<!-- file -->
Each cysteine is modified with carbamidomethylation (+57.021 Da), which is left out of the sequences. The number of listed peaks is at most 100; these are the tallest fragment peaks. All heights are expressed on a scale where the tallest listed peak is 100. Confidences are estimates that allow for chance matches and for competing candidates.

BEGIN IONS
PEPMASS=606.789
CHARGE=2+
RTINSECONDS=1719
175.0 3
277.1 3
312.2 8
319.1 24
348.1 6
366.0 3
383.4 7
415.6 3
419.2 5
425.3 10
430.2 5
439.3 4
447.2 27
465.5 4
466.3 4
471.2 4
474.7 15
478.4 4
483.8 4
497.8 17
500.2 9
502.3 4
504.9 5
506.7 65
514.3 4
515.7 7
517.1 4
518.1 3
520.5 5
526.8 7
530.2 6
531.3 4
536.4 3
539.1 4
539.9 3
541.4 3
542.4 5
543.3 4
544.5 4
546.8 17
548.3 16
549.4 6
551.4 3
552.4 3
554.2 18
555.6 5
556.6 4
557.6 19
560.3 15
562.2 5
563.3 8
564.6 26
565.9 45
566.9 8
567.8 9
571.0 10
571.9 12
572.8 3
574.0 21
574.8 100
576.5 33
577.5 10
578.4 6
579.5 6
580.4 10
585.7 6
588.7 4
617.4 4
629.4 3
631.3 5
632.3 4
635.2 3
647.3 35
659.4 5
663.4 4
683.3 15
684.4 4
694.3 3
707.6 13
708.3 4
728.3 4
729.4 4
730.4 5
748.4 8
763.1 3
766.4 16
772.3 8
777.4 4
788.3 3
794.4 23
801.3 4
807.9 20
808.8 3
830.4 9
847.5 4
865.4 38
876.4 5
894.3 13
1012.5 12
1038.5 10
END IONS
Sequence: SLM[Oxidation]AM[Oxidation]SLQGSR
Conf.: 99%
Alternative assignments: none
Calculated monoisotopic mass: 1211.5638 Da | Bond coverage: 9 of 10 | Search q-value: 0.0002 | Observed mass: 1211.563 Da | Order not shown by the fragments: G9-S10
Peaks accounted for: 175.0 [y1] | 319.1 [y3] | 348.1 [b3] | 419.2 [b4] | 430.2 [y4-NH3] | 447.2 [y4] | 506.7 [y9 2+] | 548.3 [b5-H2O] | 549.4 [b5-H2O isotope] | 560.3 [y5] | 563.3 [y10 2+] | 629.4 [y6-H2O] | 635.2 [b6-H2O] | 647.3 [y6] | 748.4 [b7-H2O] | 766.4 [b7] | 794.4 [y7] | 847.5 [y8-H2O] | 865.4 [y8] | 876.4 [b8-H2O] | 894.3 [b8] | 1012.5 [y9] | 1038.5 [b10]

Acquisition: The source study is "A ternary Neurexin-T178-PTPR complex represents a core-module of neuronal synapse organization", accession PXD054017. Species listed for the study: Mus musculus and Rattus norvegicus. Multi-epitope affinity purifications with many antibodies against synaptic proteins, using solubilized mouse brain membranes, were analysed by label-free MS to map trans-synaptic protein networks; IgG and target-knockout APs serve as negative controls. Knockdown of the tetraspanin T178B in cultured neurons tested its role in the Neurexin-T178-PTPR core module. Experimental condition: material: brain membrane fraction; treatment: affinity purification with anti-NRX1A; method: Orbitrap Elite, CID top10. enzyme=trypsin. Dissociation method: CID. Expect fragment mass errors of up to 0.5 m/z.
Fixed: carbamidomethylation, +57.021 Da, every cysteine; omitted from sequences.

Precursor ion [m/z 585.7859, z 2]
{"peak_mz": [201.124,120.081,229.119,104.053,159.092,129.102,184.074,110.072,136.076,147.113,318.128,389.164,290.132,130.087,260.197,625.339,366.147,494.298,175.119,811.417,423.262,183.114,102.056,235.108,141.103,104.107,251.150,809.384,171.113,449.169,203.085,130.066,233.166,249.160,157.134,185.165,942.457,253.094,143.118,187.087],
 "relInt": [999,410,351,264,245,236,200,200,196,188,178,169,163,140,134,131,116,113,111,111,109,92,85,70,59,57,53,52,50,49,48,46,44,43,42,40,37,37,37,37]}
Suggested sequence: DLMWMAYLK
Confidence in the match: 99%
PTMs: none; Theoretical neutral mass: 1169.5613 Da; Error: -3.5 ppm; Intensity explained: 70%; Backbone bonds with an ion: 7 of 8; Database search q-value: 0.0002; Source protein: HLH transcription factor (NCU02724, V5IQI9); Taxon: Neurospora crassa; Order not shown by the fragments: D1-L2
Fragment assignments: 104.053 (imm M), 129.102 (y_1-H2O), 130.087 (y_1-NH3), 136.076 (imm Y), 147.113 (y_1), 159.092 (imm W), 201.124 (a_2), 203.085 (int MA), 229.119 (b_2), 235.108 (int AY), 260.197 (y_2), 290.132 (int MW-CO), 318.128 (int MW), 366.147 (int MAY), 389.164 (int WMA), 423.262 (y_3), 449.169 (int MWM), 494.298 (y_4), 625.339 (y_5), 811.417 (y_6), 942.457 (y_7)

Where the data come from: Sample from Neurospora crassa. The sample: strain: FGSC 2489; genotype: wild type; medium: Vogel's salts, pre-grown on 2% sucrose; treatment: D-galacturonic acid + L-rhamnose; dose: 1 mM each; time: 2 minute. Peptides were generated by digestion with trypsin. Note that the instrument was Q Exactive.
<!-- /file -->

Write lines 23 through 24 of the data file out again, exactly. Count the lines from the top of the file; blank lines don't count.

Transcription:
478.4 4
483.8 4